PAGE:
CIVIL SERVANTS’ RIGHT TO ORGANIZE | Senate OKs ratification of 39-year old ILO convention

August 14, 2017

With 22 affirmative votes and zero negative votes, the Senate on Monday concurred the ratification of the 39-year old ILO Convention protecting civil servants’ right to organize, as well as procedures for determining conditions of employment in public service.

President Rodrigo Duterte ratified the Convention last May 26, 2017.

The Senate’s approval on third reading of Senate Resolution No. 454, authored and sponsored by Senator Loren Legarda, chair of the Senate Committee on Foreign Relations, made the Philippines the first Asian country to ratify the convention, which is also known as the “Convention Concerning Protection of the Right to Organize and Procedures for Determining Conditions of Employment in the Public Service.”

ILO Convention No. 151 was first adopted on June 27, 1978 in Geneva, Switzerland entered into force on February 25, 1981.

“This will bolster the domestic and international status of the Philippines as a leader in promoting and protecting labor and civil rights,” Legarda said.

The Convention promotes sound labor relations between public authorities and public employees’ organizations through the protection of the right to organize, granting of facilities or privileges to its representatives, full development and utilization of machinery for negotiation of terms and conditions of employment, and promotion of civil and political rights of public employees.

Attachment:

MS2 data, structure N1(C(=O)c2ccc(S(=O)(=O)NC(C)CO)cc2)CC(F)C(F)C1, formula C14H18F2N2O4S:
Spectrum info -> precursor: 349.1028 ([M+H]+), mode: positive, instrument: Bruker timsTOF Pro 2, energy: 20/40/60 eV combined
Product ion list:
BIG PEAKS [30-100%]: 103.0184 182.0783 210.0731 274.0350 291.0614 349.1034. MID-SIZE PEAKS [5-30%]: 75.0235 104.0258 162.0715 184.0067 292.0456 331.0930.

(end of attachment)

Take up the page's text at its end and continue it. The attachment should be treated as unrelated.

Senator Joel Villanueva, chair of the Committee on Labor Human Resources Development and co-sponsor of the resolution, said that the approval “serves as a fitting recognition to the dedication of our country’s public servants and to the people they dutifully serve.”

The resolution applies to all persons employed by public authorities. The extent to which the guarantees in the Convention shall be applied, in so far as the high-level managerial, policy making and confidential employees are concerned, as well as the armed forces and the police, shall be determined by national law and regulations.

Legarda stated the importance of the ratification of the Convention: Public employees will enjoy better working conditions, have the opportunity to negotiate the terms and conditions of their employment, and have proper avenues to voice out their grievances.

For her part, Senator Risa Hontiveros said: “Ang tagumpay na ito ay bunga ng apat na dekadang pagod at paggigiit ng mga manggagawa sa pampublikong sektor para sa kanilang interes at karapatan (This triumph is the fruit of four decades of the public sector’s tireless striving to assert their rights and interest).”

Prior to the ILO Convention 151, the Philippine government had ratified several ILO treaties in the past such as the ILO Convention 87 on “Freedom of Association”, ILO Convention 98 on the “Right to Organize and Collectively Bargain” and ILO Convention 144 concerning “Tripartite Consultation”. It likewise complements Executive Order 180, serving as a model in improving labor relations in government.

As of January 2015, data from the Civil Service indicate that of the 1,944 registered unions in the public sector, only 992 or less than half have achieved accreditation status, while only 813 have collective negotiation agreements.

Union activities are also stifled given the lack of definitive mechanisms on conciliation and mediation and dispute resolution in the public sector, leading to demoralization and unresolved issues between management and workers.

Source: Interaksyon